If you’re planning an important telephone conversation, recording what’s said could prove very valuable. First it provides you with a reminder and, second, if the other party disputes what they’d said, you have the necessary evidence to counter their claim. Here we will show you how to record phone calls.
This is perfectly legal in the UK although it would be courteous to inform your contacts if you’re going to be recording them. Indeed, if the third party knows they’re being recorded, that fact alone might have a beneficial outcome.
There are several ways you can record your calls – some that work with landlines, some with smartphones, and a few that will operate with either – and you could probably make a start with no additional hardware or paid-for services at all.
How to record phone calls
1. For a simple method, if your phone has a hand-free capability, switch it to speakerphone and record through your PC’s microphone as you would anything else. Needless to say, background noise will be recorded too. Either use Windows’ Sound Recorder or the more advanced but free Audacity. Here's a guide on how to use Audacity
2. A similar approach to the first method but without the background noise is to use a suction pick-up that attaches to the handset (but not a cordless or mobile). They don’t stick too well to some phones but with prices starting from a couple of pounds it’s worthwhile trying.
3. Again, similar, but without the disadvantages of the first two methods is to use a device that connects between the handpiece and base unit of a landline phone. Some only work with audio recorders but a £35.99 unit from www.retellrecorders.co.uk works with a PC.
4. Also for landlines are stand-alone recorders that plug into the phone line. Some also act as voice recorders and mp4 players. They have a USB connection for uploading recordings to your PC. Take a look at the £34.99 4GB recorder from www.ultradisk.co.uk.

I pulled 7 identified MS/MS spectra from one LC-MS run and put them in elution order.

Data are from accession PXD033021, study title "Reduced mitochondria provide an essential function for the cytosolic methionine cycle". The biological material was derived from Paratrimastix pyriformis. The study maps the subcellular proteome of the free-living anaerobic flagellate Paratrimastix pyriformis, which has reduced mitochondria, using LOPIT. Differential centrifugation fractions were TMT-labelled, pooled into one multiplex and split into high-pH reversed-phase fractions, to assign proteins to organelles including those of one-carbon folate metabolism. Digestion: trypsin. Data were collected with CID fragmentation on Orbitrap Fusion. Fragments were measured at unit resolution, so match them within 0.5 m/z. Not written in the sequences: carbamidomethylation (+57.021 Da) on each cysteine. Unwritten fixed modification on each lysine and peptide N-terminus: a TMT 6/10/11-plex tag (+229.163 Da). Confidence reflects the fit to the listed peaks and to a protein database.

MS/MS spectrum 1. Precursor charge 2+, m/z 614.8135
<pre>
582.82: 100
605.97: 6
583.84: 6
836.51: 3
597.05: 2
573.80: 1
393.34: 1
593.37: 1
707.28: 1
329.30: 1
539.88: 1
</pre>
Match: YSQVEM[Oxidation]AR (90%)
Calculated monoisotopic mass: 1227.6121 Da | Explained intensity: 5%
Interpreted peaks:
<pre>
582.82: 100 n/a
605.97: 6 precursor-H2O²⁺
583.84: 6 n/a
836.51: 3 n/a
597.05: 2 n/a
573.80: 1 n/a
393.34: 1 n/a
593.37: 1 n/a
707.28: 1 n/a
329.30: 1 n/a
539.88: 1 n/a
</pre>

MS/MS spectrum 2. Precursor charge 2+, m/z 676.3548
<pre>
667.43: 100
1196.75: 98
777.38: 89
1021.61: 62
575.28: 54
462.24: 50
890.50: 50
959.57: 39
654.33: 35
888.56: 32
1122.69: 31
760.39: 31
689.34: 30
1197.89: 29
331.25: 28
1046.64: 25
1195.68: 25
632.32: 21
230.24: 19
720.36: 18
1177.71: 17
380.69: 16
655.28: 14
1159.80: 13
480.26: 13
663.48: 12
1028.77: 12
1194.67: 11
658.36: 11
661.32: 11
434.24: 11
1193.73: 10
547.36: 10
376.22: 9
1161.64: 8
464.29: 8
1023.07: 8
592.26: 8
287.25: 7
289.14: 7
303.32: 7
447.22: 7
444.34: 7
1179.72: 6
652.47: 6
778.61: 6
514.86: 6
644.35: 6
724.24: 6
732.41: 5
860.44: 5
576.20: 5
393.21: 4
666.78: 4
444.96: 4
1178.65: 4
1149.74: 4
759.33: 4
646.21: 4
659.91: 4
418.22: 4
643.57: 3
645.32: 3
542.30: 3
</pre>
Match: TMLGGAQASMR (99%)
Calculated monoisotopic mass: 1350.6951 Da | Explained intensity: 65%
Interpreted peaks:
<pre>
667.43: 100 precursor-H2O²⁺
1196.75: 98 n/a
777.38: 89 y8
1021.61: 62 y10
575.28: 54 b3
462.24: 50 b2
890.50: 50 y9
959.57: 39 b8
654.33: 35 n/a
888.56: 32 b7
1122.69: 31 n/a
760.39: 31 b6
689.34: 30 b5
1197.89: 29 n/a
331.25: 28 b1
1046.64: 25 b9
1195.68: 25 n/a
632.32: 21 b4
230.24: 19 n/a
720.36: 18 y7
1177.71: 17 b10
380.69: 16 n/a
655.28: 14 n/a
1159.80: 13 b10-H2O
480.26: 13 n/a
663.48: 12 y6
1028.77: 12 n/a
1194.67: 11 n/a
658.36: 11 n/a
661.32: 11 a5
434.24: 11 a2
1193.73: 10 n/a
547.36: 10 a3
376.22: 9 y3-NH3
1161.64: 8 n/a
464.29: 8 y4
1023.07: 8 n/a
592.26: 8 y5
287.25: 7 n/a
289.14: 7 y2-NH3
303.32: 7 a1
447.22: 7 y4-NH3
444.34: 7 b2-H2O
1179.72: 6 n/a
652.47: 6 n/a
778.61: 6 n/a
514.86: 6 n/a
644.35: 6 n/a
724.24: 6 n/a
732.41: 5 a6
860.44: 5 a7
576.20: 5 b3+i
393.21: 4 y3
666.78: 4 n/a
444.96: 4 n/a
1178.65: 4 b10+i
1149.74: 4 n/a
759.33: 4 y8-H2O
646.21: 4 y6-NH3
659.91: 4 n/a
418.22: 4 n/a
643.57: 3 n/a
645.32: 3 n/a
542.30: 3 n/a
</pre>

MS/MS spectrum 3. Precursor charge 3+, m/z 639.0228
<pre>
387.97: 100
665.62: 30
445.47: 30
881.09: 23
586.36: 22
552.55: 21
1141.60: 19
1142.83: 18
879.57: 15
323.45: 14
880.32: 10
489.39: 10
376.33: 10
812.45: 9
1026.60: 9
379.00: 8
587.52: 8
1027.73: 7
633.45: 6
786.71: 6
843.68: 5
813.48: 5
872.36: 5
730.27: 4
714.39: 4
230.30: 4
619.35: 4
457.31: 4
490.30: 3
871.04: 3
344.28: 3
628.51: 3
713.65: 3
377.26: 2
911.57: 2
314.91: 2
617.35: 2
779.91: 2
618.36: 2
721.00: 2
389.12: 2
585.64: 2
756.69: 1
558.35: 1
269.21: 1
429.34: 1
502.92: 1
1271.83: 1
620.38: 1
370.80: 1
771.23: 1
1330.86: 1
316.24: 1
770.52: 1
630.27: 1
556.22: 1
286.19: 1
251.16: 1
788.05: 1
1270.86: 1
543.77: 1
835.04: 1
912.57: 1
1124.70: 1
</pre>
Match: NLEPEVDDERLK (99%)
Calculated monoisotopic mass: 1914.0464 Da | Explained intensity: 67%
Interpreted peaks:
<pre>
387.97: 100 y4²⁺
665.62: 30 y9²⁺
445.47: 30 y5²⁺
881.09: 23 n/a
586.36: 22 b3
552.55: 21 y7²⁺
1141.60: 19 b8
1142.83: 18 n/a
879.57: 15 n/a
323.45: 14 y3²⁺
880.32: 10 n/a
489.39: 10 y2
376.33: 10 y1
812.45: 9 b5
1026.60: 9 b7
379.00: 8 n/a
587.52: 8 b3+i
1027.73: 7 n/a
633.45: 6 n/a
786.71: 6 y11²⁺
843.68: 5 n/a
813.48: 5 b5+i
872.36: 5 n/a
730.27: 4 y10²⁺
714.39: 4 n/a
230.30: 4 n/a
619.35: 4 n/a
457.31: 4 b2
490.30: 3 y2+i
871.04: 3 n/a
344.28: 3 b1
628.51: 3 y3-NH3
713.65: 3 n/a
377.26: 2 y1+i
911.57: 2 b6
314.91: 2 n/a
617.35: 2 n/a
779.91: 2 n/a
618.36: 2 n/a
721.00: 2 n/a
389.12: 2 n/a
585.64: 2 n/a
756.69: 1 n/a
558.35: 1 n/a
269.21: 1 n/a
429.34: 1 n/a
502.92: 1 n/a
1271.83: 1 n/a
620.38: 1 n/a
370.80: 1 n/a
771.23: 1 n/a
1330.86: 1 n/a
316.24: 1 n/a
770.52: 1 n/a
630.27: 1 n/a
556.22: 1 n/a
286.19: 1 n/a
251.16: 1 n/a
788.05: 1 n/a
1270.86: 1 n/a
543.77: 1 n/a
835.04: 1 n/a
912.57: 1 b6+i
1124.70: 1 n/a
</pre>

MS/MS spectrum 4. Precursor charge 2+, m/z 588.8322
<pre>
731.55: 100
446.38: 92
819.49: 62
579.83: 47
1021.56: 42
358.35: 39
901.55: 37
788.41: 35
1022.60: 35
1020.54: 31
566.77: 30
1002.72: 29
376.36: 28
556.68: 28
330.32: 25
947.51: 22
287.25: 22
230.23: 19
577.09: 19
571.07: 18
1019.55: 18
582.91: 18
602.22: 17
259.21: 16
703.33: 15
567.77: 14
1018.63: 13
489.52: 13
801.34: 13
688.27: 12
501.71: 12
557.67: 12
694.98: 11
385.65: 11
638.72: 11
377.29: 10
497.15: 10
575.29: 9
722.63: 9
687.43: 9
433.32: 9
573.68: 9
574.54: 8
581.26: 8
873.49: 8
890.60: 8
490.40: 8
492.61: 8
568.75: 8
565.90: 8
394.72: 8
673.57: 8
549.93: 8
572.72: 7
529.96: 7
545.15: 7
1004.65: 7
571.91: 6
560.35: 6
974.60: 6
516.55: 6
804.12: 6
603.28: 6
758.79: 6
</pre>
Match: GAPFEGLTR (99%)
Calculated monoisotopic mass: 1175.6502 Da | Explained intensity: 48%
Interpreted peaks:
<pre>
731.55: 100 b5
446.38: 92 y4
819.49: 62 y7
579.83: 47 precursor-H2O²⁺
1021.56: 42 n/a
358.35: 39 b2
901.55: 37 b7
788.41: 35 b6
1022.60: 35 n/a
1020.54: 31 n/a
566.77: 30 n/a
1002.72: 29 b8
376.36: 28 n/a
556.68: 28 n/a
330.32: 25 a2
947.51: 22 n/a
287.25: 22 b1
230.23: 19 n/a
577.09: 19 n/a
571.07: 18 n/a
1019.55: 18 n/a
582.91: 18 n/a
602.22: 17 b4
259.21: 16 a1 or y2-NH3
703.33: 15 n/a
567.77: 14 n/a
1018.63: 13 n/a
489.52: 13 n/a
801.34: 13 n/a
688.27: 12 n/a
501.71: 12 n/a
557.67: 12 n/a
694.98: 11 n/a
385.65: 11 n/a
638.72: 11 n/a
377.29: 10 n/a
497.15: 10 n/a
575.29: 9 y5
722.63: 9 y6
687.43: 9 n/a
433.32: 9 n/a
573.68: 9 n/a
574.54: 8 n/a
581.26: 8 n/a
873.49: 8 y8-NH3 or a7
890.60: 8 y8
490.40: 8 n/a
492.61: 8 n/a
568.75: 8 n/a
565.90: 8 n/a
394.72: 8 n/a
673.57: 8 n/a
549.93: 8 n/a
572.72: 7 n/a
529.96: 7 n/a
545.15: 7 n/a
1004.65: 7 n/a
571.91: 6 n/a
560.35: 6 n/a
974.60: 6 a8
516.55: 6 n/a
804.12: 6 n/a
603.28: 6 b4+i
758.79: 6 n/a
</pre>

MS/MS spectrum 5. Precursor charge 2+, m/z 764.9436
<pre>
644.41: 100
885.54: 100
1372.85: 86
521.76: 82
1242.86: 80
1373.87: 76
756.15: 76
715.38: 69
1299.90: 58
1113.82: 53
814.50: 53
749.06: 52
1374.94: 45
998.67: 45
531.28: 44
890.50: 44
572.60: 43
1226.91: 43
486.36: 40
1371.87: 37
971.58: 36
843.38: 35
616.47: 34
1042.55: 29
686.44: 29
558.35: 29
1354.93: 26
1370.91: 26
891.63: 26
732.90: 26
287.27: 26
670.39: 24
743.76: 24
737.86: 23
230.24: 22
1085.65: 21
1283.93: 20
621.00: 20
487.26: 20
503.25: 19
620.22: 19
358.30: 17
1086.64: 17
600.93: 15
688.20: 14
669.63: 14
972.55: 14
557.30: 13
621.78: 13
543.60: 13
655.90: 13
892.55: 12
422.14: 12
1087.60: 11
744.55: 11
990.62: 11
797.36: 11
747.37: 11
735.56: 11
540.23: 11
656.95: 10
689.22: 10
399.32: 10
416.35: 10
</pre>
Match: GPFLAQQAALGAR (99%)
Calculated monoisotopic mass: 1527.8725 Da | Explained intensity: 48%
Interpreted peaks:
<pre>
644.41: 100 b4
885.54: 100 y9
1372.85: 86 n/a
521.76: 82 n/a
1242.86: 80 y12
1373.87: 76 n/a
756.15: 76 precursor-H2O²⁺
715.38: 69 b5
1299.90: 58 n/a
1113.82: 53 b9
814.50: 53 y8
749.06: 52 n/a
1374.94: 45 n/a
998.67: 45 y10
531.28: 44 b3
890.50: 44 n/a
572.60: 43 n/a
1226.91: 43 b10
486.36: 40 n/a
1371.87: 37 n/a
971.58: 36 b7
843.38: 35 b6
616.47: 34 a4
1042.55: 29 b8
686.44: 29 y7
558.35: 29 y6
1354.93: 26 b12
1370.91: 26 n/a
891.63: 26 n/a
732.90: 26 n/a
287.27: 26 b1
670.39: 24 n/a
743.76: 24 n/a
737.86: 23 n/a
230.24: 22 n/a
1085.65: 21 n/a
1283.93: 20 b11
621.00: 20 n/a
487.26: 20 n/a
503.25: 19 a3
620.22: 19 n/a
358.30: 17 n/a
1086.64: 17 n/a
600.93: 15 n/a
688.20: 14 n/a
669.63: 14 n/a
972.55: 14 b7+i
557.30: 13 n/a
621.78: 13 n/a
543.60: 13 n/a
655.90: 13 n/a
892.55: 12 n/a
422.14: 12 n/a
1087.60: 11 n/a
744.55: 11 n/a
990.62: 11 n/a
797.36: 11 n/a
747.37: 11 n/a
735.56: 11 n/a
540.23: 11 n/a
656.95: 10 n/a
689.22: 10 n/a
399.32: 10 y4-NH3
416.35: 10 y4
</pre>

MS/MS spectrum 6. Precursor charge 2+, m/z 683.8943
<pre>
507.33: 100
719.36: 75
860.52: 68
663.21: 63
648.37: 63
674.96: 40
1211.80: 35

5. Record Your Call (www.recordyourcall.co.uk) lets you record incoming or outgoing calls. For an outgoing call, call 0872 100 3000 (10p per minute plus network charges) and then, when prompted, dial the number followed by hash. Make a note of the PIN and hang up when you’re done.
6. You can retrieve your recording by calling 0872 110 3001 but if you want to download it from the site you’ll have to register. Registration is also needed for recording incoming calls. For a free account, click on ‘Sign up Today’, on the home page.
7. If you want to be able to recording incoming calls, login and select the ‘My Incoming Numbers’ tab. Click on ‘Get New Number’ and then select a number which will be a number people should call you on if you want to record the call.
8. To retrieve a recorded call, login and ensure the ‘My Recordings’ tab is selected. Enter the number you called and the PIN you were given and click on OK. You’ll be shown details of the recordings available. Click on the down arrow icon to download it.
9. A method that’ll work with landline or mobile phones is to use an ear microphone with the Windows Sound Recorder or Audacity. It’ll pick up your voice and sound from your phone but inevitable some background noise too. The Olympus TP8 costs around £20.
How to record calls on an Android phone
10. There are lots of Android apps available but we found the free Automatic Call Recorder from Appstar Solutions to be very effective. Download if from the Play Store and, by default, all your calls will be recorded. Use the app to play them back.
11. If you save a recording (there are options for the location) you can then download it to your PC. The default file format is .AMR which WMP won’t play but free players are available. Alternatively select the WAV option but the files will be huge.